Cytogenetic and histologic correlations in malignant lymphoma

P. R.K. Koduru, D. A. Filippa, M. E. Richardson, S. C. Jhanwar, S. R. Chaganti, B. Koziner, B. D. Clarkson, P. H. Lieberman, R. S. Chaganti

Research output: Contribution to journalArticlepeer-review

142 Scopus citations


Although a number of studies have indicated correlations between histologic subtypes of tumors and certain nonrandom chromosome changes, cytogenetic studies of lymphoma are in an early stage compared to those of leukemia. No comprehensive analysis of available data has so far been attempted in the literature either. Here we present an analysis of chromosome changes and their correlation with subtypes of lymphoma studied by conventional histology and cell surface markers, as observed in two sets of data: (1) a group of 65 karyotypically abnormal tumors sequentially ascertained and studied by us during the period January 1, 1984 to April 30, 1985, and (2) a larger data set derived by combining our data with those from two published series from the University of Minnesota that are comparable to our data. These combined data, which comprise the largest data set on the cytogenetics of lymphomas assembled so far, enabled a comprehensive analysis of correlation between chromosome change and tumor histology and the patterns of chromosome instability in these tumors. We found several significant associations, some previously described and others now recognized, between nonrandom chromosome gains, breaks, translocations, and deletions and histologic subtypes of tumors that characterize lymphomas. The data indicate that finding of chromosome breaks at certain sites (eg, 8q24, 14q32, 18q21) is of diagnostic value in dealing with cases of unusual lymphoma. Furthermore, nonrandom chromosome breakage exhibited three distinct patterns that reflected three levels of etiologically relevant genetic change.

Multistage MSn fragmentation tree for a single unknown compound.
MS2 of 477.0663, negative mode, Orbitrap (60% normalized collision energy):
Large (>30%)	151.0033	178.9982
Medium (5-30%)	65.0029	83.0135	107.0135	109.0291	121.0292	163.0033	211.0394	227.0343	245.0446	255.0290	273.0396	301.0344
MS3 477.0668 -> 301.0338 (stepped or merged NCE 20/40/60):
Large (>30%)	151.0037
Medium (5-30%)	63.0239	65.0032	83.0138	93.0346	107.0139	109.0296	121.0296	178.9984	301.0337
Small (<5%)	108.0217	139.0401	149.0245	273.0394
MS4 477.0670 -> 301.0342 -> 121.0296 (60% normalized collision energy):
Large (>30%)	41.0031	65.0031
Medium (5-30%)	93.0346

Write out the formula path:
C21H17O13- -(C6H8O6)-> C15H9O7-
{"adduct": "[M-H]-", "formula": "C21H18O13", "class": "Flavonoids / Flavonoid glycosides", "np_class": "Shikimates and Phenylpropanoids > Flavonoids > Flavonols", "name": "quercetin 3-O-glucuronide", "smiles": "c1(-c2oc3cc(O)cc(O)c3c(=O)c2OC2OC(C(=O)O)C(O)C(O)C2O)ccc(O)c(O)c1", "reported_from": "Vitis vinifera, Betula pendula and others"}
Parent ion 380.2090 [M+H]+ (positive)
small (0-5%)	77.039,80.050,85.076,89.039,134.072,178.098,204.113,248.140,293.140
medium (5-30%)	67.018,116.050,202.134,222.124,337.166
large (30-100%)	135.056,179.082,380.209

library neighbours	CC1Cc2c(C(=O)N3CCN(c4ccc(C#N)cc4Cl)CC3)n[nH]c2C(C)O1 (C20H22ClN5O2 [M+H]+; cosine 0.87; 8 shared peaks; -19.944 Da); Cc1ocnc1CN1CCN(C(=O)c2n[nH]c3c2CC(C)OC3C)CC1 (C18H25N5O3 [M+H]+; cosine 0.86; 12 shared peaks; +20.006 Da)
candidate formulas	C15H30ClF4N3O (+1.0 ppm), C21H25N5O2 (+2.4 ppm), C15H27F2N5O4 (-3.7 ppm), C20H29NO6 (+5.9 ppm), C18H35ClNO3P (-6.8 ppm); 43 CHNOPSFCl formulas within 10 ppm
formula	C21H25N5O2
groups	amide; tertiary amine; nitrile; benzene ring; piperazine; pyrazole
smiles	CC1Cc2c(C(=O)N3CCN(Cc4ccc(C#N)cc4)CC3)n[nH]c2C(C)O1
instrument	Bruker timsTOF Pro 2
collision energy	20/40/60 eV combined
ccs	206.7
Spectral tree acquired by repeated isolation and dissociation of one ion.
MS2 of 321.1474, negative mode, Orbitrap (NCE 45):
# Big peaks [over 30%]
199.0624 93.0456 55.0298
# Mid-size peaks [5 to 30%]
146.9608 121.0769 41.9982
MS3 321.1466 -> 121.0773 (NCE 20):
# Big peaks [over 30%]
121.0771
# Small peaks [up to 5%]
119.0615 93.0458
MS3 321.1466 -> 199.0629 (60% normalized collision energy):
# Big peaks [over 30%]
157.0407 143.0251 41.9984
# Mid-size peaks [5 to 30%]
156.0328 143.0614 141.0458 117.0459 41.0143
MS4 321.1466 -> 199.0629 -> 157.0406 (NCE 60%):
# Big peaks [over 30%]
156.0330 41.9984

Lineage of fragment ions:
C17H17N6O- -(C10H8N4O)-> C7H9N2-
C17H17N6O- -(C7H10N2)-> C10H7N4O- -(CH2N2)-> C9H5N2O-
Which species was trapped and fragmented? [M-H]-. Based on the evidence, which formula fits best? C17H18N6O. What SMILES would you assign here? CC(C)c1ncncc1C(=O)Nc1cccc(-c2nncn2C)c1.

Original languageEnglish
Pages (from-to)97-102
Number of pages6
Issue number1
StatePublished - 1987
Externally publishedYes


Dive into the research topics of 'Cytogenetic and histologic correlations in malignant lymphoma'. Together they form a unique fingerprint.

Cite this